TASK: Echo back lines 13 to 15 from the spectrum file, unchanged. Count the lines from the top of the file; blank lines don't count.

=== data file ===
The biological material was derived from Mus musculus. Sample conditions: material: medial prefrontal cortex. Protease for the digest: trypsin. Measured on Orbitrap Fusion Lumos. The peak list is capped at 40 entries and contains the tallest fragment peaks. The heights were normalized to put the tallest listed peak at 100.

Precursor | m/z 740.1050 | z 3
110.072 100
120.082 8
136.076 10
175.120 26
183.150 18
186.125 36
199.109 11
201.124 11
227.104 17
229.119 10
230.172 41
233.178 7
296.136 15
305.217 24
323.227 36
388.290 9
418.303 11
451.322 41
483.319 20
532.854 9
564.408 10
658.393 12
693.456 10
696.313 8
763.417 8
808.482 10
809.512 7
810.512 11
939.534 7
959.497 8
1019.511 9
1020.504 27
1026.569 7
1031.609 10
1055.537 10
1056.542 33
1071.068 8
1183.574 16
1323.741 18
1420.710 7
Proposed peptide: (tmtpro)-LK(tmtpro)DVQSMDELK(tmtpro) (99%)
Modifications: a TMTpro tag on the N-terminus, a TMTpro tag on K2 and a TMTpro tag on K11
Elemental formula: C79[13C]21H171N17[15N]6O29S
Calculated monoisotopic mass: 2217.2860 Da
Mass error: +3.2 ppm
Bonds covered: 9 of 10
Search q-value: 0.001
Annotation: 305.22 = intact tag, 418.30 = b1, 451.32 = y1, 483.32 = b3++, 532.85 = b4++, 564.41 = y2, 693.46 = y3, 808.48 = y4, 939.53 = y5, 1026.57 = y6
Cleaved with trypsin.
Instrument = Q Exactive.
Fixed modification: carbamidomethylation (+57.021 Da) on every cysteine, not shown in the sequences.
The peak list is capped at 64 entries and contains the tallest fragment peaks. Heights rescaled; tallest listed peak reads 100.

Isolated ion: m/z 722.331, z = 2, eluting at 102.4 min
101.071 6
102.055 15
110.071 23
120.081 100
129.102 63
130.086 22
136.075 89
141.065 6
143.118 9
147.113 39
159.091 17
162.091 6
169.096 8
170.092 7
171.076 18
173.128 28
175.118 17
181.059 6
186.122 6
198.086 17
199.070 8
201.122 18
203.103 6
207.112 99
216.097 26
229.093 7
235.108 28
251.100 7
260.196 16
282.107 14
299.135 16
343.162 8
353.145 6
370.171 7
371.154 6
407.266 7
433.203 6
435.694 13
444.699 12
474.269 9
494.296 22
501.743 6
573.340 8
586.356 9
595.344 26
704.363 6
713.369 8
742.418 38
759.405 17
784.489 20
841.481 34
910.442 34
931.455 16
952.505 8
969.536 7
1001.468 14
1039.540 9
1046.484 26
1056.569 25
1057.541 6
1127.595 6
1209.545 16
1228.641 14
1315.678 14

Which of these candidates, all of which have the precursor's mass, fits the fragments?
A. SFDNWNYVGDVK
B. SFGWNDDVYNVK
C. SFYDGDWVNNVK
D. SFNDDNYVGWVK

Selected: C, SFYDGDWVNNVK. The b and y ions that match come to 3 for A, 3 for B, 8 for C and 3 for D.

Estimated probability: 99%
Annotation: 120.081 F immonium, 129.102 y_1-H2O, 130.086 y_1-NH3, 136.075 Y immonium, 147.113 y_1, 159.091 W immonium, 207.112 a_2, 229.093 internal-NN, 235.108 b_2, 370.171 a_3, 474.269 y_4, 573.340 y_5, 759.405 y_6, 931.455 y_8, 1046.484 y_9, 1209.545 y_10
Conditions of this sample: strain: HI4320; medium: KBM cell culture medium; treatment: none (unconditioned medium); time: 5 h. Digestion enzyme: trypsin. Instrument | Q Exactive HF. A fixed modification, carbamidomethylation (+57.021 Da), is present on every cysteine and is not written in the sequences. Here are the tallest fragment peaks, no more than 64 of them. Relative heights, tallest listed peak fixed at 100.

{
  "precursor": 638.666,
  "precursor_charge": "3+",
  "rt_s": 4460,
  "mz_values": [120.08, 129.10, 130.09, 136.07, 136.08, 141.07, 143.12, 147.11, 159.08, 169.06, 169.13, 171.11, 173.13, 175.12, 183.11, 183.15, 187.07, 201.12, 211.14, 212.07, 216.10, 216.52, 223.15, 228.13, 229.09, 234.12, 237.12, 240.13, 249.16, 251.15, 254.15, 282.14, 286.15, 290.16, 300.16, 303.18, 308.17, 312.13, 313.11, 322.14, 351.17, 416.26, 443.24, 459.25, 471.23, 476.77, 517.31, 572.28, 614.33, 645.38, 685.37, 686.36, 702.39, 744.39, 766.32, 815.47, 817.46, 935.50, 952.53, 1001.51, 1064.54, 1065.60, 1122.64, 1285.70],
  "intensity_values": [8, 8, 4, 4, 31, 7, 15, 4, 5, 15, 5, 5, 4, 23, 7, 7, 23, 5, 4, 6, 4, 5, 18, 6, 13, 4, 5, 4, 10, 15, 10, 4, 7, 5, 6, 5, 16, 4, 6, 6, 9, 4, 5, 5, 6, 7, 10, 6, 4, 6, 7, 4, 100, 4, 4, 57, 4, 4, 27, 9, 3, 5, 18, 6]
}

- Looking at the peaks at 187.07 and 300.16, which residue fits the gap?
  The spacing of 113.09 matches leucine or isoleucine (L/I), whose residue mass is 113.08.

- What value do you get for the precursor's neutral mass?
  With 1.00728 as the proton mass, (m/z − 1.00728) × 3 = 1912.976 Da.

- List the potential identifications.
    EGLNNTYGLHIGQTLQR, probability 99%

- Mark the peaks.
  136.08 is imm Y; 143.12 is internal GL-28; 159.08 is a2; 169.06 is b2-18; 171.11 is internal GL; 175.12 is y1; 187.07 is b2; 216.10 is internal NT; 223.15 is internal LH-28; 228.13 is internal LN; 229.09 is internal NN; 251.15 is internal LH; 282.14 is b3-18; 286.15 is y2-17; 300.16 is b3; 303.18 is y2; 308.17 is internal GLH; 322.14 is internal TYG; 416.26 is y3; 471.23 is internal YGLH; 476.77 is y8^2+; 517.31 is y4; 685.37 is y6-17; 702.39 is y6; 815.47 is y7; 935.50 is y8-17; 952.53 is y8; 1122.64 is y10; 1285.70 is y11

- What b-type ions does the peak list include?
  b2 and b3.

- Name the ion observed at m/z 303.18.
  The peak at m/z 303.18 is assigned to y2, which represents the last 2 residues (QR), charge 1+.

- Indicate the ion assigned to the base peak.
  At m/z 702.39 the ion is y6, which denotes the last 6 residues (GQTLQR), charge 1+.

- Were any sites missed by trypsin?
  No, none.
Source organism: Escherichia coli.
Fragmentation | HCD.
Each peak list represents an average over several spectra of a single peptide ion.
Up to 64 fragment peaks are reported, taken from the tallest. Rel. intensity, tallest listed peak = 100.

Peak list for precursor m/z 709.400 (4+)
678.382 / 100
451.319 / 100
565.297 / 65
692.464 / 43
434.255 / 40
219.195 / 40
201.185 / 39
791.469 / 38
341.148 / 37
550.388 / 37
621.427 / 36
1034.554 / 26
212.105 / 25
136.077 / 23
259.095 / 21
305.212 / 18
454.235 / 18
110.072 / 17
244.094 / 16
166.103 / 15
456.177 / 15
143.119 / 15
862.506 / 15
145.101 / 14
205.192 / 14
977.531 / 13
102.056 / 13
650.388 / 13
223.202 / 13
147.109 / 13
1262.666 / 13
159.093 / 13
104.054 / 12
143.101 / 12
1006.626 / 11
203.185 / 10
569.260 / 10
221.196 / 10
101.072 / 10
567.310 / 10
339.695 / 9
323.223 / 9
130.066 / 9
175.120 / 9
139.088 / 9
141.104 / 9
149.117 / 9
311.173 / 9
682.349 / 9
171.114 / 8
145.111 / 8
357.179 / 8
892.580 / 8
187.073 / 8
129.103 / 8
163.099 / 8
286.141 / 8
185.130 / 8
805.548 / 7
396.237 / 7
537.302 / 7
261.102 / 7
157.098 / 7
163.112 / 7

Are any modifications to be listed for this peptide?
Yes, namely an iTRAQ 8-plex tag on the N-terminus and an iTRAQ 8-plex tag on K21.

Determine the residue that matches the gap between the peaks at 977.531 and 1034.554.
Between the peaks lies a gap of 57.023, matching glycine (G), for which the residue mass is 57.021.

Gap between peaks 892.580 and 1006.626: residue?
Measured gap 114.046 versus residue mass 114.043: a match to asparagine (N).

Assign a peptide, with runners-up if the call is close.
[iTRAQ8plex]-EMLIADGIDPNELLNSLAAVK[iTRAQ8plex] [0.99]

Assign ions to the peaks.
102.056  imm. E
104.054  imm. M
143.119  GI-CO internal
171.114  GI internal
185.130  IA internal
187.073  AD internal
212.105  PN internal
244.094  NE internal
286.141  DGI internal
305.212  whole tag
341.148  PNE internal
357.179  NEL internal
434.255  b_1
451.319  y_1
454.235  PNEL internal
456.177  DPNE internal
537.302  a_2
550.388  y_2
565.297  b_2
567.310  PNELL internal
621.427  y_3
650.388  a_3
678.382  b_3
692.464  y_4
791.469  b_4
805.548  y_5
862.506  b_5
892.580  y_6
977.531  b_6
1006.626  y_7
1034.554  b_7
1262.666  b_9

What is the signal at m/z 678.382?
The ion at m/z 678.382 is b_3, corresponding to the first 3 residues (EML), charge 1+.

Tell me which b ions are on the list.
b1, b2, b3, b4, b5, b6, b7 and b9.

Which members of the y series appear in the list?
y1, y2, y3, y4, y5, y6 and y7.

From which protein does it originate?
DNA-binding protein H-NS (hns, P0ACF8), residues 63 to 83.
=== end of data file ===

230.172 41
233.178 7
296.136 15